Since mid-2023, I have posted identical content to both Gab and X simultaneously. If I wrote a new article, it was linked to both. If I posted an image, it was shared to both. In this time I have gathered information on how my posts are reacted to on both platforms.

Instead of giving details, I want to provide one summary example. Here are snapshots related to my recent tweet/post on my Hollywood Moon article from last week. First, here is the tweet on X after a few days. Notice the view count.

From X / Twitter

And here is the equivalent post on Gab at the exact same time and age:

From Gab

My X tweet after several days had a whopping two views. The similar Gab post received over 600 views.

This behavior has been typical throughout my social media postings on X and Gab. Simply, Gab rules, and X is generally useless. The only exception has been my few sports-related tweets on the Chicago Bears, which got anywhere from 50 to 200 views. My mainstays though are lucky to break double-digits.

For disclosure, I did upgrade to a Pro account on Gab, which allows me to see view counts. But I do not think this has made a difference as the “likes” remained constant. Also, Gab has groups which are concentrated areas for content, and that seems to help with views. Finally, I have no idea if the Gab views are inflated by bots.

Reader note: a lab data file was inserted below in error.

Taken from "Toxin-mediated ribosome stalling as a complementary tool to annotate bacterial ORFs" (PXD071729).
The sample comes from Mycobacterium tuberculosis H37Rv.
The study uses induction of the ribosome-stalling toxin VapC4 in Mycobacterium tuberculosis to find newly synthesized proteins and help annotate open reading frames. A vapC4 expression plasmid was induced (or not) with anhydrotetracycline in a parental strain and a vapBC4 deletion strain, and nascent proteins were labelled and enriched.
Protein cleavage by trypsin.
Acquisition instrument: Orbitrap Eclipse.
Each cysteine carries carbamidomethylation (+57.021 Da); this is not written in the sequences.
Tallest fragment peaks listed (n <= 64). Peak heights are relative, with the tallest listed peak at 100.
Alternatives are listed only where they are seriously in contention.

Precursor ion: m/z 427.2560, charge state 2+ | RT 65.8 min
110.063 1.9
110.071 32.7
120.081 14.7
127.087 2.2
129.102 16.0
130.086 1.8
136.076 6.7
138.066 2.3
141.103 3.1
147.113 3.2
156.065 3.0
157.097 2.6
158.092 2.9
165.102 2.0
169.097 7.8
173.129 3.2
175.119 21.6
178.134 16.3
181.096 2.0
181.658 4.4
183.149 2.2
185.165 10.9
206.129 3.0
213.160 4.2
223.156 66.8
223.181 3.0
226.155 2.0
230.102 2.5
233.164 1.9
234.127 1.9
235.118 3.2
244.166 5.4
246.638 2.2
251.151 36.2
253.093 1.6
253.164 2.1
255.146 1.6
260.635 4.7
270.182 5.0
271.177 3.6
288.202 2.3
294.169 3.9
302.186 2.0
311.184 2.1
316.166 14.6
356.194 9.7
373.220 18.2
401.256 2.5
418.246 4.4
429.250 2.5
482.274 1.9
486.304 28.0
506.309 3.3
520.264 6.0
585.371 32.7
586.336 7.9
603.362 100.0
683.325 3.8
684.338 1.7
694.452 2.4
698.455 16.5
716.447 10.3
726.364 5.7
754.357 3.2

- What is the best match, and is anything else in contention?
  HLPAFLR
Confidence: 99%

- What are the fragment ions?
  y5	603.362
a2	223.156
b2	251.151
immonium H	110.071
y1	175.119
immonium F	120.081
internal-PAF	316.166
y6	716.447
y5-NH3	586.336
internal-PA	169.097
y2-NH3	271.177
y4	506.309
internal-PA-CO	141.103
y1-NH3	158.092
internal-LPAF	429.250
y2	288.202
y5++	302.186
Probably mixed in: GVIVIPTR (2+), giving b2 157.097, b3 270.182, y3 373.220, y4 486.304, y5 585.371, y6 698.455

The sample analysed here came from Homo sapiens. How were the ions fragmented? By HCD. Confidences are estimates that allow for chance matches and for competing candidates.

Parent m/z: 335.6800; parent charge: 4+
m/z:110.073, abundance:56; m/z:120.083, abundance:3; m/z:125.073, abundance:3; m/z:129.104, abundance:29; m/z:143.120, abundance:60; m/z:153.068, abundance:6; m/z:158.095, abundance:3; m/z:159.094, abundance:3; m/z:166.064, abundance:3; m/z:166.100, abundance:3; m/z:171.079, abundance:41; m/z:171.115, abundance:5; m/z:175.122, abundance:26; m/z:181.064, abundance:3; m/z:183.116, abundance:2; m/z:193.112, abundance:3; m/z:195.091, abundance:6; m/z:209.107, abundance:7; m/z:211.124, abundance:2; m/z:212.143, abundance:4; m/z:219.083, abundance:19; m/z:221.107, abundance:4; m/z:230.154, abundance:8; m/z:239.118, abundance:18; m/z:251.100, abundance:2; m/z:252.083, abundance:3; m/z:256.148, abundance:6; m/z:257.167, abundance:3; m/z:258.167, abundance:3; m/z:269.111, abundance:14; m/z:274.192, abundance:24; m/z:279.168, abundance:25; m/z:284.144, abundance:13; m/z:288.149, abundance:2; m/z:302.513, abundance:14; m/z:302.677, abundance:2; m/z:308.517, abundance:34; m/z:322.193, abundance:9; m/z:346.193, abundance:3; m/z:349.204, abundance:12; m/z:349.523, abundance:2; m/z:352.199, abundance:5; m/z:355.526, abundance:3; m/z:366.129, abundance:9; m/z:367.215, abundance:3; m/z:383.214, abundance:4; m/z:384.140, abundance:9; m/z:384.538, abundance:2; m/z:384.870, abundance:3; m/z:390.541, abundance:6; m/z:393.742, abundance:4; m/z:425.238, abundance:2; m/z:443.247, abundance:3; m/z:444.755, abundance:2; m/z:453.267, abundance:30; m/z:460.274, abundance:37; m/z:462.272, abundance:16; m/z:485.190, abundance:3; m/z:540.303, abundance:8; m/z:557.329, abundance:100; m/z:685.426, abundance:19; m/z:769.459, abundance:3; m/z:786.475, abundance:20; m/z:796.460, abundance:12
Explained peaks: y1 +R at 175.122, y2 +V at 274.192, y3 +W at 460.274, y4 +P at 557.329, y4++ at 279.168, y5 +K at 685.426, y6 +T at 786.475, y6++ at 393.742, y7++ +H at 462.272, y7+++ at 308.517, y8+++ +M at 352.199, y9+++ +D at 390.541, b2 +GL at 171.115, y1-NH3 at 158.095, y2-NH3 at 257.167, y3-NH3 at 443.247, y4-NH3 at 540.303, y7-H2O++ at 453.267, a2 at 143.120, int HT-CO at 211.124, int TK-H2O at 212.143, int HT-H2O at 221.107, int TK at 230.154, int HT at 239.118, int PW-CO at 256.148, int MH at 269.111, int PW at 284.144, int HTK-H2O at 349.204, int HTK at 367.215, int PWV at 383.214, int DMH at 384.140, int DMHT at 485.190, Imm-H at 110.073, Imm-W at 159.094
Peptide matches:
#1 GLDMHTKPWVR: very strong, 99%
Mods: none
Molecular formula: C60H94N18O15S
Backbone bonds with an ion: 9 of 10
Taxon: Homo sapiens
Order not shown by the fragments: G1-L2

Taking all of this into consideration and at face value, the bottom line is that X is doing nothing to promote my blog whereas there is evidence Gab may be helping my content reach its target niche groups.

X Final Grade: D+
Gab Final Grade: A

Starting today based on the current state of my social media experience, I am making a key change. I will no longer be posting to X, starting with this very article. On the flip side, I have started to proactively post my blog’s content to Gab. X over several years has proven futile for my blog’s engagement whereas Gab is at least showing promise not even a year in. LinkedIn and Medium will remain for their niche purposes.

What do you think of my social media experiences and approach? What could I have done better to leverage certain platforms? Let me know in comments.

Thank you for taking the time to read my article.



I write frequently about astrophotography, technology advice, and my other interests like science fiction. I have over 30 years of experience in computer programming, information technology, and project management.